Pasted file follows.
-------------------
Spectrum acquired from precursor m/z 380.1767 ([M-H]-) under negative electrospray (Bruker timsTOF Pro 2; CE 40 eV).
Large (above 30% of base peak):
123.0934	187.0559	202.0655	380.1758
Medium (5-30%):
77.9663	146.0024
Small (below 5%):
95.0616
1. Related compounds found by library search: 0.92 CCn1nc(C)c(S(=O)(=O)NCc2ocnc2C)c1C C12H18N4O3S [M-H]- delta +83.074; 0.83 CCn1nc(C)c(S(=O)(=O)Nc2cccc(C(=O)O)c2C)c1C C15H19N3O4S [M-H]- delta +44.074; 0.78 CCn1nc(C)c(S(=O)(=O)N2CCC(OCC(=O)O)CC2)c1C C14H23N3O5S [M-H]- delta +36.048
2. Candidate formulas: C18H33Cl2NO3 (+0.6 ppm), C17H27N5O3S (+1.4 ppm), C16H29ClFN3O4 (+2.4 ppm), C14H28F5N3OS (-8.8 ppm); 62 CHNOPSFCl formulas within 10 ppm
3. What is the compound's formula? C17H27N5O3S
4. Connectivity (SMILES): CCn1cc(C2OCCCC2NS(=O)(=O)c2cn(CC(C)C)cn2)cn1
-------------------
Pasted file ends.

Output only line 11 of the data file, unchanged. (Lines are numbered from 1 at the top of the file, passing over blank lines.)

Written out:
4. Connectivity (SMILES): CCn1cc(C2OCCCC2NS(=O)(=O)c2cn(CC(C)C)cn2)cn1